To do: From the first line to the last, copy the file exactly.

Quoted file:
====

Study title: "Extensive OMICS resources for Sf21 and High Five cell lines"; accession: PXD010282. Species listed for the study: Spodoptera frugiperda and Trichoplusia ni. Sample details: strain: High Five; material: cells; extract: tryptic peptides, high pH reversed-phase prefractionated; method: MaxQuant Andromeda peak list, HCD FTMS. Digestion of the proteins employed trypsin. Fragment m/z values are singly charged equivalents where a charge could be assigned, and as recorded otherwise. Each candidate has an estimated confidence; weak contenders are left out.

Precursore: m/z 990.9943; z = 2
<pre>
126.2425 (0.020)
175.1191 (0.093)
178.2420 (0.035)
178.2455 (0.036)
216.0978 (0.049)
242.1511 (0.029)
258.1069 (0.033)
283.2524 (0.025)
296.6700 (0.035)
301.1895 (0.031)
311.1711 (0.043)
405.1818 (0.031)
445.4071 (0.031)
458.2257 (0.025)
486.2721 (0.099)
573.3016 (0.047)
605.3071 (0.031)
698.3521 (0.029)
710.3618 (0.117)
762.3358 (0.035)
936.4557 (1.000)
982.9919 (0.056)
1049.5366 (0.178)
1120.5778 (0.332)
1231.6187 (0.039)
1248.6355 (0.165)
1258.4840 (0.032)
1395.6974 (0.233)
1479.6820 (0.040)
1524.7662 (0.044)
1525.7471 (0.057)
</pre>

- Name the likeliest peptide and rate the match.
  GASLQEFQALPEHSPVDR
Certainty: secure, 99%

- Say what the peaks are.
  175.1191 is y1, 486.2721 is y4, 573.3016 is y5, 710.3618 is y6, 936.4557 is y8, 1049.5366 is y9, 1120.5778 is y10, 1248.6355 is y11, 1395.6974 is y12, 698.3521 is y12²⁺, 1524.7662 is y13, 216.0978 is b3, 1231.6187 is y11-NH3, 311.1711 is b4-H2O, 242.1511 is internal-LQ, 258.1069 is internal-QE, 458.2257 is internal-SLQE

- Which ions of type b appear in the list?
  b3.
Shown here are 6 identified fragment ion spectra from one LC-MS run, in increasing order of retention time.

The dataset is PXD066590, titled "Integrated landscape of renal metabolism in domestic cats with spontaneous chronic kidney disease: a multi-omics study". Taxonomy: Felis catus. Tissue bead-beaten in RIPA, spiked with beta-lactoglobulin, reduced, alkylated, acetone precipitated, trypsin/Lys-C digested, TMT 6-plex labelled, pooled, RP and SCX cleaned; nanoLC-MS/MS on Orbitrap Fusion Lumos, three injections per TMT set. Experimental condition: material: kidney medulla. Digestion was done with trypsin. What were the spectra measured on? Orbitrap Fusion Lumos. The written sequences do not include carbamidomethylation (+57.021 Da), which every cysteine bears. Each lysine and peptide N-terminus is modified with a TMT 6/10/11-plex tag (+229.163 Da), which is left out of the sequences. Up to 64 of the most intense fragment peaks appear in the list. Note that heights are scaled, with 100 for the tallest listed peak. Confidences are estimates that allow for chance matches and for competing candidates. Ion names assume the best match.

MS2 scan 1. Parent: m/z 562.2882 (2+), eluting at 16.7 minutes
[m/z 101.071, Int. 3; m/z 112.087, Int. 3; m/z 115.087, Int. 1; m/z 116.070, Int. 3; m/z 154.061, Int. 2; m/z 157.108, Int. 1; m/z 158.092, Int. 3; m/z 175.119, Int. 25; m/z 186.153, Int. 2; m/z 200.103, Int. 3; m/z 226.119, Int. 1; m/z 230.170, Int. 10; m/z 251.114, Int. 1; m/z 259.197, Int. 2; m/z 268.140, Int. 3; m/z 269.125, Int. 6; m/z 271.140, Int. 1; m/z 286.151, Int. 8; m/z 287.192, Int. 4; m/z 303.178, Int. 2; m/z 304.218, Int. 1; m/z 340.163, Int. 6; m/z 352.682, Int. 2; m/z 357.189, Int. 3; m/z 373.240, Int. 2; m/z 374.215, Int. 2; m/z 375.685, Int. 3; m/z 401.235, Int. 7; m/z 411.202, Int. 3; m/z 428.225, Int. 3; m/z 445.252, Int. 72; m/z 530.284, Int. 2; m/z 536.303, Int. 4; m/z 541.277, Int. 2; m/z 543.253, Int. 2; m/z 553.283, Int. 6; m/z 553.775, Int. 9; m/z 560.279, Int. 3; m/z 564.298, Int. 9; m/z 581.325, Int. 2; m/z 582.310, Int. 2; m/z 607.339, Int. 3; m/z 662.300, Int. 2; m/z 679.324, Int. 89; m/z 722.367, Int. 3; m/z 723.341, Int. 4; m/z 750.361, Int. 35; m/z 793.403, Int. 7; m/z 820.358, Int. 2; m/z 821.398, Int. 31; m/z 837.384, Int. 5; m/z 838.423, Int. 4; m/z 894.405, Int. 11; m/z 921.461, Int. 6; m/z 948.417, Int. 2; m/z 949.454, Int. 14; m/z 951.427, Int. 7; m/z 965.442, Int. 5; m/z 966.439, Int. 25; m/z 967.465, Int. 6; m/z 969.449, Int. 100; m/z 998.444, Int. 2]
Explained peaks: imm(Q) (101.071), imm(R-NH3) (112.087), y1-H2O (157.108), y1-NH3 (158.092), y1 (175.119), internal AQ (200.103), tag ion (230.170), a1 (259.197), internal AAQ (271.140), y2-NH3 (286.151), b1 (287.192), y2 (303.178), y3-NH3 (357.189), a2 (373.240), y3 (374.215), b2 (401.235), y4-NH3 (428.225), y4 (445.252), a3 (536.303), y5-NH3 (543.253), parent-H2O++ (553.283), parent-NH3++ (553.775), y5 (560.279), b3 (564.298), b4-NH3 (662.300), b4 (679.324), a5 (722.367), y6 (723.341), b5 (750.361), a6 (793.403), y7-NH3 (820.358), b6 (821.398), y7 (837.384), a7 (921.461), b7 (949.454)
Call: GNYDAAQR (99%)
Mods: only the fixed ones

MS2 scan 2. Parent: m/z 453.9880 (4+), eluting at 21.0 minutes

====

Study title: "Extensive OMICS resources for Sf21 and High Five cell lines"; accession: PXD010282. Species listed for the study: Spodoptera frugiperda and Trichoplusia ni. Sample details: strain: High Five; material: cells; extract: tryptic peptides, high pH reversed-phase prefractionated; method: MaxQuant Andromeda peak list, HCD FTMS. Digestion of the proteins employed trypsin. Fragment m/z values are singly charged equivalents where a charge could be assigned, and as recorded otherwise. Each candidate has an estimated confidence; weak contenders are left out.

Precursore: m/z 990.9943; z = 2
<pre>
126.2425 (0.020)
175.1191 (0.093)
178.2420 (0.035)
178.2455 (0.036)
216.0978 (0.049)
242.1511 (0.029)
258.1069 (0.033)
283.2524 (0.025)
296.6700 (0.035)
301.1895 (0.031)
311.1711 (0.043)
405.1818 (0.031)
445.4071 (0.031)
458.2257 (0.025)
486.2721 (0.099)
573.3016 (0.047)
605.3071 (0.031)
698.3521 (0.029)
710.3618 (0.117)
762.3358 (0.035)
936.4557 (1.000)
982.9919 (0.056)
1049.5366 (0.178)
1120.5778 (0.332)
1231.6187 (0.039)
1248.6355 (0.165)
1258.4840 (0.032)
1395.6974 (0.233)
1479.6820 (0.040)
1524.7662 (0.044)
1525.7471 (0.057)
</pre>

- Name the likeliest peptide and rate the match.
  GASLQEFQALPEHSPVDR
Certainty: secure, 99%

- Say what the peaks are.
  175.1191 is y1, 486.2721 is y4, 573.3016 is y5, 710.3618 is y6, 936.4557 is y8, 1049.5366 is y9, 1120.5778 is y10, 1248.6355 is y11, 1395.6974 is y12, 698.3521 is y12²⁺, 1524.7662 is y13, 216.0978 is b3, 1231.6187 is y11-NH3, 311.1711 is b4-H2O, 242.1511 is internal-LQ, 258.1069 is internal-QE, 458.2257 is internal-SLQE

- Which ions of type b appear in the list?
  b3.
Shown here are 6 identified fragment ion spectra from one LC-MS run, in increasing order of retention time.

The dataset is PXD066590, titled "Integrated landscape of renal metabolism in domestic cats with spontaneous chronic kidney disease: a multi-omics study". Taxonomy: Felis catus. Tissue bead-beaten in RIPA, spiked with beta-lactoglobulin, reduced, alkylated, acetone precipitated, trypsin/Lys-C digested, TMT 6-plex labelled, pooled, RP and SCX cleaned; nanoLC-MS/MS on Orbitrap Fusion Lumos, three injections per TMT set. Experimental condition: material: kidney medulla. Digestion was done with trypsin. What were the spectra measured on? Orbitrap Fusion Lumos. The written sequences do not include carbamidomethylation (+57.021 Da), which every cysteine bears. Each lysine and peptide N-terminus is modified with a TMT 6/10/11-plex tag (+229.163 Da), which is left out of the sequences. Up to 64 of the most intense fragment peaks appear in the list. Note that heights are scaled, with 100 for the tallest listed peak. Confidences are estimates that allow for chance matches and for competing candidates. Ion names assume the best match.

MS2 scan 1. Parent: m/z 562.2882 (2+), eluting at 16.7 minutes
[m/z 101.071, Int. 3; m/z 112.087, Int. 3; m/z 115.087, Int. 1; m/z 116.070, Int. 3; m/z 154.061, Int. 2; m/z 157.108, Int. 1; m/z 158.092, Int. 3; m/z 175.119, Int. 25; m/z 186.153, Int. 2; m/z 200.103, Int. 3; m/z 226.119, Int. 1; m/z 230.170, Int. 10; m/z 251.114, Int. 1; m/z 259.197, Int. 2; m/z 268.140, Int. 3; m/z 269.125, Int. 6; m/z 271.140, Int. 1; m/z 286.151, Int. 8; m/z 287.192, Int. 4; m/z 303.178, Int. 2; m/z 304.218, Int. 1; m/z 340.163, Int. 6; m/z 352.682, Int. 2; m/z 357.189, Int. 3; m/z 373.240, Int. 2; m/z 374.215, Int. 2; m/z 375.685, Int. 3; m/z 401.235, Int. 7; m/z 411.202, Int. 3; m/z 428.225, Int. 3; m/z 445.252, Int. 72; m/z 530.284, Int. 2; m/z 536.303, Int. 4; m/z 541.277, Int. 2; m/z 543.253, Int. 2; m/z 553.283, Int. 6; m/z 553.775, Int. 9; m/z 560.279, Int. 3; m/z 564.298, Int. 9; m/z 581.325, Int. 2; m/z 582.310, Int. 2; m/z 607.339, Int. 3; m/z 662.300, Int. 2; m/z 679.324, Int. 89; m/z 722.367, Int. 3; m/z 723.341, Int. 4; m/z 750.361, Int. 35; m/z 793.403, Int. 7; m/z 820.358, Int. 2; m/z 821.398, Int. 31; m/z 837.384, Int. 5; m/z 838.423, Int. 4; m/z 894.405, Int. 11; m/z 921.461, Int. 6; m/z 948.417, Int. 2; m/z 949.454, Int. 14; m/z 951.427, Int. 7; m/z 965.442, Int. 5; m/z 966.439, Int. 25; m/z 967.465, Int. 6; m/z 969.449, Int. 100; m/z 998.444, Int. 2]
Explained peaks: imm(Q) (101.071), imm(R-NH3) (112.087), y1-H2O (157.108), y1-NH3 (158.092), y1 (175.119), internal AQ (200.103), tag ion (230.170), a1 (259.197), internal AAQ (271.140), y2-NH3 (286.151), b1 (287.192), y2 (303.178), y3-NH3 (357.189), a2 (373.240), y3 (374.215), b2 (401.235), y4-NH3 (428.225), y4 (445.252), a3 (536.303), y5-NH3 (543.253), parent-H2O++ (553.283), parent-NH3++ (553.775), y5 (560.279), b3 (564.298), b4-NH3 (662.300), b4 (679.324), a5 (722.367), y6 (723.341), b5 (750.361), a6 (793.403), y7-NH3 (820.358), b6 (821.398), y7 (837.384), a7 (921.461), b7 (949.454)
Call: GNYDAAQR (99%)
Mods: only the fixed ones

MS2 scan 2. Parent: m/z 453.9880 (4+), eluting at 21.0 minutes